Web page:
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Journalism and Media Studies Centre, The University of Hong Kong 1 Media Ownership and Control: The Business of News Critical issues in journalism and.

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Presentation on theme: "Journalism and Media Studies Centre, The University of Hong Kong 1 Media Ownership and Control: The Business of News Critical issues in journalism and."— Presentation transcript:

1 Journalism and Media Studies Centre, The University of Hong Kong 1 Media Ownership and Control: The Business of News Critical issues in journalism and global communications Week 6 Miklos Sukosd

2 Journalism and Media Studies Centre, The University of Hong Kong 2 Miklos Sukosd research projects Media pluralism and diversity in China 1.Political “proto-pluralism” (Qian Gang methodology: content analysis of party vs. market papers) 2.Changes in media ownership 3.Regional diversification (audience shifts from national to provincial and local media) 4.Gender coverage (women, sexual minorities) 5.Ethnic minority coverage 6.Diversification of media types and genres (internet) 7.Historical aspects of media pluralism (from late imperial period to Republican era)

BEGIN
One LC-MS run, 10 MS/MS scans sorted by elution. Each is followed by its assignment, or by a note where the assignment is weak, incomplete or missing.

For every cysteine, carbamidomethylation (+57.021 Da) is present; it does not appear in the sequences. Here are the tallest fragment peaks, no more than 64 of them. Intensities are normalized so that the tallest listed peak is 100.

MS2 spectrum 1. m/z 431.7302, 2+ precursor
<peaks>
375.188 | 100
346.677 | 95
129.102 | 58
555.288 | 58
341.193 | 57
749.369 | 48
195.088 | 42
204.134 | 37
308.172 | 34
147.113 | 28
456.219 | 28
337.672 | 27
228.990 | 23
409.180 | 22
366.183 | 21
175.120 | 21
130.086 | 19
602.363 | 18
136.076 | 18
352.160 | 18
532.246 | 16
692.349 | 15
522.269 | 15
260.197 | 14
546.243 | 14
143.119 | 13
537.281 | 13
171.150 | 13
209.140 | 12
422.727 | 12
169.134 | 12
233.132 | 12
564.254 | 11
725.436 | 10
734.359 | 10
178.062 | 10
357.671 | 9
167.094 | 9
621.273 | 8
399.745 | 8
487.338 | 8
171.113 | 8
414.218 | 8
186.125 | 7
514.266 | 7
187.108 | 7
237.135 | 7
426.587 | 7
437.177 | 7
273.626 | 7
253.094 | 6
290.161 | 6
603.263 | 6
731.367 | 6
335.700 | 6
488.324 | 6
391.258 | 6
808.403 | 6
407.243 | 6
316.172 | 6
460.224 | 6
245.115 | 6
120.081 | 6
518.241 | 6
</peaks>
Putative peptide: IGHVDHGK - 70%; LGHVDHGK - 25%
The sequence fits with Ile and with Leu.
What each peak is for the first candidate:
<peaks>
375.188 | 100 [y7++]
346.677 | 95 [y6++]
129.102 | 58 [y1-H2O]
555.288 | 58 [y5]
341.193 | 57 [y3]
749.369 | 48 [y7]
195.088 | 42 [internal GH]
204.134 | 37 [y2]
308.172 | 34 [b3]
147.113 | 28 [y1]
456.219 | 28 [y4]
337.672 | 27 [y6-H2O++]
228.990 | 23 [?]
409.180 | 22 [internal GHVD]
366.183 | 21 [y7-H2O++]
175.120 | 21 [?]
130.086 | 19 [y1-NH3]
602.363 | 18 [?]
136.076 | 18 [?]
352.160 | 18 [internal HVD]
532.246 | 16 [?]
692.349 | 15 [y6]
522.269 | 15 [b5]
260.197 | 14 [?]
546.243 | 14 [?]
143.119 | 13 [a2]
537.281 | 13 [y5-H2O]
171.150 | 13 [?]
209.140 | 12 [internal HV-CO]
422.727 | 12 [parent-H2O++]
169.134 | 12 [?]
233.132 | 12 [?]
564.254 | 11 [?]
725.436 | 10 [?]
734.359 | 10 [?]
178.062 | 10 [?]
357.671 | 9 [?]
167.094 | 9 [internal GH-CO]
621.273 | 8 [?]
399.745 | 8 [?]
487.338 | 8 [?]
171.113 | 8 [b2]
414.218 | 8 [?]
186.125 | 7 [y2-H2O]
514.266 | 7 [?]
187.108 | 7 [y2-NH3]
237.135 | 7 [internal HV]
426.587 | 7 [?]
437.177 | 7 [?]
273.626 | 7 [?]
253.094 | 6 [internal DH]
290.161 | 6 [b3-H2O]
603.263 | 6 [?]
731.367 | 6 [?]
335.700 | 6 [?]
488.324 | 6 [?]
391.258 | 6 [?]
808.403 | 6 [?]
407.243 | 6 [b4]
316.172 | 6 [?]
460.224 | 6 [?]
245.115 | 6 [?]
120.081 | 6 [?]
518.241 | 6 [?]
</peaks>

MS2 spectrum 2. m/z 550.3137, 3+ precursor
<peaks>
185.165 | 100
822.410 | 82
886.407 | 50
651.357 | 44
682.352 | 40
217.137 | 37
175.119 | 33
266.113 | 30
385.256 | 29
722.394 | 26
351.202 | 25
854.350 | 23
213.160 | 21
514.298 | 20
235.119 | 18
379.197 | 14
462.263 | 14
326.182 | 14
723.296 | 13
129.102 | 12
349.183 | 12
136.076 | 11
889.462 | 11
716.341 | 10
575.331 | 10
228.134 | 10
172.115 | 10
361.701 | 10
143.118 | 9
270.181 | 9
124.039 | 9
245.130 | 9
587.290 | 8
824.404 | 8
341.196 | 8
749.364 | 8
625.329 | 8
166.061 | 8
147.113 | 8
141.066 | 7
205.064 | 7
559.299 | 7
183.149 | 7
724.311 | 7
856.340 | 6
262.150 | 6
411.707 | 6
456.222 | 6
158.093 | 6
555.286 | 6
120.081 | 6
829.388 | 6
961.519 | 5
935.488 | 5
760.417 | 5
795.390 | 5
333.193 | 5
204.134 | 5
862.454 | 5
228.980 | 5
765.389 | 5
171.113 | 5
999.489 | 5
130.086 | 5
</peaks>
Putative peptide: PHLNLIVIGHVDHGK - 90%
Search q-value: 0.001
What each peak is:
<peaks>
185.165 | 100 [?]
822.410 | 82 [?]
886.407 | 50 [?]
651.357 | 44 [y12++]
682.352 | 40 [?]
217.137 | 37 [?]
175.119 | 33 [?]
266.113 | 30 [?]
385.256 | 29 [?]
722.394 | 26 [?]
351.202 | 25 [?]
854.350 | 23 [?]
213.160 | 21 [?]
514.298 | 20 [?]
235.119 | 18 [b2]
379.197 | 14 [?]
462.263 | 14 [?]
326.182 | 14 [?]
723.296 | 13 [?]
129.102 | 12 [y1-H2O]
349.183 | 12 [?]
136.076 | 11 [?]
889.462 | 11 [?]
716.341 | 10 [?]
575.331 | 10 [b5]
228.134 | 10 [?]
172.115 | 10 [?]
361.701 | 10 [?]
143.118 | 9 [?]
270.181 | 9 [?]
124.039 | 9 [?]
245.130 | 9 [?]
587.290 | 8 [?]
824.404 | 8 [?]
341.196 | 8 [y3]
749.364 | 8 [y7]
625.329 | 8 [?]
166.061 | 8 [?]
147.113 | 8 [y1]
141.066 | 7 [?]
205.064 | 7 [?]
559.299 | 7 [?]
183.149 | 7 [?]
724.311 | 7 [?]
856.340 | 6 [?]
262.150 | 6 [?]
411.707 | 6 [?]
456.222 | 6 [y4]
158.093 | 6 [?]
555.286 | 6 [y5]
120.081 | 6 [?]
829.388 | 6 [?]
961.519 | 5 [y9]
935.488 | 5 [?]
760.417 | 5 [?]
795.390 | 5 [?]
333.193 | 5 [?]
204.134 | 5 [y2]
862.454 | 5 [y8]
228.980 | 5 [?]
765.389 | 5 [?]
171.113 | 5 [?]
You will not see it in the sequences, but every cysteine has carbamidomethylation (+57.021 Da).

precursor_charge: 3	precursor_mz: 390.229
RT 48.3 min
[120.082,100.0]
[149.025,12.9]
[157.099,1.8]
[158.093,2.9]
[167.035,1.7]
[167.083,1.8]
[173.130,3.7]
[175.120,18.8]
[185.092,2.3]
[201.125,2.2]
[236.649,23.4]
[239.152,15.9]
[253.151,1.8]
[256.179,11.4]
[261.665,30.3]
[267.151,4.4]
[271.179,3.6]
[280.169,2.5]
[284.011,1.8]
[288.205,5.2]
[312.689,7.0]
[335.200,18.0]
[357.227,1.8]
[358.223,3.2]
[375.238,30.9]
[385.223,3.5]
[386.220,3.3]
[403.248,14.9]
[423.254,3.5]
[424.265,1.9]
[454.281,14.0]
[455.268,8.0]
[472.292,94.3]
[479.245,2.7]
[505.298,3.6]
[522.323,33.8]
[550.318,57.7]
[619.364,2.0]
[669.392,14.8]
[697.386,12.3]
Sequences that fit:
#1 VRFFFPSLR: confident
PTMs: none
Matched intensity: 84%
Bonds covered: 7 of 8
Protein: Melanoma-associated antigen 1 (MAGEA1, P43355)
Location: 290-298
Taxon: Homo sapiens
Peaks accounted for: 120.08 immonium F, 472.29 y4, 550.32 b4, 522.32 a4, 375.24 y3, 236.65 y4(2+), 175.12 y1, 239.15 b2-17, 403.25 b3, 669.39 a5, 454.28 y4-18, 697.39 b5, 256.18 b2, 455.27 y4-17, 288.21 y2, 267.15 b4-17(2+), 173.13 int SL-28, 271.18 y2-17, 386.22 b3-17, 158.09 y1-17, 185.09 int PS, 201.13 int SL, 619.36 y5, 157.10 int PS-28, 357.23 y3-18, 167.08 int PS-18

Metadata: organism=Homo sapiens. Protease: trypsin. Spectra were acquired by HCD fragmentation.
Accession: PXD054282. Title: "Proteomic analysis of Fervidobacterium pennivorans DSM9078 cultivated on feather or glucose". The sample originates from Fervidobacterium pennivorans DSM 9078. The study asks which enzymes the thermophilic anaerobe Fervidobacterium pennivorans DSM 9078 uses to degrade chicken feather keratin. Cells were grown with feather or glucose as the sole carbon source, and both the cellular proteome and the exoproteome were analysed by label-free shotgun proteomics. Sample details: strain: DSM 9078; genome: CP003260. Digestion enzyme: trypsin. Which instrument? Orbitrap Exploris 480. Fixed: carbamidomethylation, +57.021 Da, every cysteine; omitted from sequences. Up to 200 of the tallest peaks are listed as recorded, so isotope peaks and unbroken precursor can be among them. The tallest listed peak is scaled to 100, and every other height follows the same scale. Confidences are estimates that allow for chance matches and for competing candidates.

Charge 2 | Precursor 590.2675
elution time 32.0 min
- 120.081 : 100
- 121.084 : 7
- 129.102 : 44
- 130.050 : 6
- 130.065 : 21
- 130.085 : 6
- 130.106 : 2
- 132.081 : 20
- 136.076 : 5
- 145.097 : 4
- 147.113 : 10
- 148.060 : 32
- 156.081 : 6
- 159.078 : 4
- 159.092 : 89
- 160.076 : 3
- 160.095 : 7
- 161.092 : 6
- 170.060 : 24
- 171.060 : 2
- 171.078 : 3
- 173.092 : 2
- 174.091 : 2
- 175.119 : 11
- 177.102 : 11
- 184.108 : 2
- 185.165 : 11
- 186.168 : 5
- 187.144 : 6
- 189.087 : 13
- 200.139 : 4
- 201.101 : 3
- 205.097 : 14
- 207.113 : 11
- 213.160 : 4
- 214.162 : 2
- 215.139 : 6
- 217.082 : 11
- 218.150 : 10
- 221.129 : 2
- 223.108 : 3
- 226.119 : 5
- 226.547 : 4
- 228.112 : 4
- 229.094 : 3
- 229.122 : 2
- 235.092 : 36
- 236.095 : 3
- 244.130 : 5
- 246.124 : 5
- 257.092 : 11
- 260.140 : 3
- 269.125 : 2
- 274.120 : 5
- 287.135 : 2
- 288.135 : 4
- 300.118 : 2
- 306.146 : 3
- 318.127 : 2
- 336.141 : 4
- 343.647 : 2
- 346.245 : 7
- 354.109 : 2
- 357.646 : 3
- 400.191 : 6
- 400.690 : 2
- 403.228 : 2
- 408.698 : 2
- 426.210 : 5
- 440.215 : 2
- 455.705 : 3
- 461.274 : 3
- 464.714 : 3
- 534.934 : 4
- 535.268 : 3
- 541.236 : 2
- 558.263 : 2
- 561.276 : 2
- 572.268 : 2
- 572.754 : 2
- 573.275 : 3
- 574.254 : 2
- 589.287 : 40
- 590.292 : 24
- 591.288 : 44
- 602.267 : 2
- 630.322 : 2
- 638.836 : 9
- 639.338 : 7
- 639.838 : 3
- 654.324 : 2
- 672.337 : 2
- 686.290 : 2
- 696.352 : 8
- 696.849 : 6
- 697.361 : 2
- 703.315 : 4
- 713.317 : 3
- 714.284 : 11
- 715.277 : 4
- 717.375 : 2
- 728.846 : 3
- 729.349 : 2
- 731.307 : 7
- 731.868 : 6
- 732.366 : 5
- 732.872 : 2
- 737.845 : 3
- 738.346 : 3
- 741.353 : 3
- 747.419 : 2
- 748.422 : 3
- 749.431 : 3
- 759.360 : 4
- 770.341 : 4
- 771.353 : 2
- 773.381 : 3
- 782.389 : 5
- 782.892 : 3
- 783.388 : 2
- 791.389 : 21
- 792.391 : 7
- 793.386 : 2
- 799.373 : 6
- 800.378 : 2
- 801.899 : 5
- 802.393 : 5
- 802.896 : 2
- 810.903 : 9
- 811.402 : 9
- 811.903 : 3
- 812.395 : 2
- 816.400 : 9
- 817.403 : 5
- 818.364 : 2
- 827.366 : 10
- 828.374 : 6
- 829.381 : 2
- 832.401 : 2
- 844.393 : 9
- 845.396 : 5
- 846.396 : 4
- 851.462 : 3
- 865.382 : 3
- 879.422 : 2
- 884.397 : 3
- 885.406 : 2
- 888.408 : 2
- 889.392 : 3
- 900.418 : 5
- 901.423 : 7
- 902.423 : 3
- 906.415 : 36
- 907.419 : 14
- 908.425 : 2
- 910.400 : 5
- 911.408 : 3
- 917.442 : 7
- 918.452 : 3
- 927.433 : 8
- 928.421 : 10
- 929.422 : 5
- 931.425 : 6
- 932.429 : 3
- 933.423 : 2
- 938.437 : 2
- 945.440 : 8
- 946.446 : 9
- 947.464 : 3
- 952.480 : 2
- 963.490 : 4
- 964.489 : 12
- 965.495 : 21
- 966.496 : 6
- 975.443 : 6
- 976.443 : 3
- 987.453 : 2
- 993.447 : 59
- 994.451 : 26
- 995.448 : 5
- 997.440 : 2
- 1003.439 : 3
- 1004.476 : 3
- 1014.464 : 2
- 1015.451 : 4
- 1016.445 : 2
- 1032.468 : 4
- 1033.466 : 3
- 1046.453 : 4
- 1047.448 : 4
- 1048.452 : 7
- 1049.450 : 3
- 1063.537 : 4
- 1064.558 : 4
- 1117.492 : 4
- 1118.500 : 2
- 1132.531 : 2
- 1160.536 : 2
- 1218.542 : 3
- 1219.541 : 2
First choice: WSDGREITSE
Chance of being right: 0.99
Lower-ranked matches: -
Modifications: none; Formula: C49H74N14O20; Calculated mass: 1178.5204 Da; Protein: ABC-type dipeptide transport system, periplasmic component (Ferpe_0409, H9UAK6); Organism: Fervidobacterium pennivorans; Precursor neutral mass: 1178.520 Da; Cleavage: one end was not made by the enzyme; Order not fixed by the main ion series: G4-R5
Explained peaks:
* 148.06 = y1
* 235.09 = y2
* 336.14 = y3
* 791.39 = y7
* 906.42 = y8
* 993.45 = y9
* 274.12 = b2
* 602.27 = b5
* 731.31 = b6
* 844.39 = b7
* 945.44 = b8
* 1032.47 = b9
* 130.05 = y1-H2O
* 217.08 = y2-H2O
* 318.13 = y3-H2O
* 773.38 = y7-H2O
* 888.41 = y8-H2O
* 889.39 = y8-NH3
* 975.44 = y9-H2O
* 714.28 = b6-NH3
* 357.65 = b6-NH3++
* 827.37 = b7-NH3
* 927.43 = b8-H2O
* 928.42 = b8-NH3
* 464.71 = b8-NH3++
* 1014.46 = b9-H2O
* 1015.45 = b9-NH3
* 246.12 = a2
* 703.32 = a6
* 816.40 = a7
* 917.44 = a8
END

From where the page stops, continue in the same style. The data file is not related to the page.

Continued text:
3 Journalism and Media Studies Centre, The University of Hong Kong Other research projects Media and environment - Media coverage of climate change and other environmental issues (e.g., n China) - Environmental performance of media (content, impact on users; media’s own environmental footprint) Media and Buddhism - How Buddhist religion is covered by the world press?

4 Journalism and Media Studies Centre, The University of Hong Kong Herman and Chomsky: Manufacturing Consent “ Propaganda model” of US media (provocative approach as “propaganda” is associated with dictatorship, not democracy) Mass media in capitalist society: functions are amusement, entertainment, information and indoctrination – systematic propaganda. Indoctrination: teach and impress by frequent repetitions of ideas, attitudes, cognitive strategies, with a professional methodology.

5 Journalism and Media Studies Centre, The University of Hong Kong 5 The media serve the ends of the dominant power elite The media maintains and reproduces state— corporate hegemony Multilevel effects on mass media interests and journalists’ choices (agendas, frames, sources, triggers) Indoctrinated audiences do not to question or critically examine the doctrine they have learned

6 Journalism and Media Studies Centre, The University of Hong Kong 6 Five levels of filters in the PM: 1. Size, ownership and profit orientation of the mass media: the first filter Media are billion dollar businesses: high entry costs Media ownership: concentration and information monopolies Media as business ventures: full integration to the market Pressures by stockholders, directors, bankers (investors) on content orientation

7 Journalism and Media Studies Centre, The University of Hong Kong 7 Cross-ownership and control by non-media companies (banks, other companies, shareholders) Interlocking boards of directors (same people) Government licensing and discipline Military and other government R&D grants by media owners (e.g., GE and Westinghouse): state connections Joint global interests of (US) media, government and other companies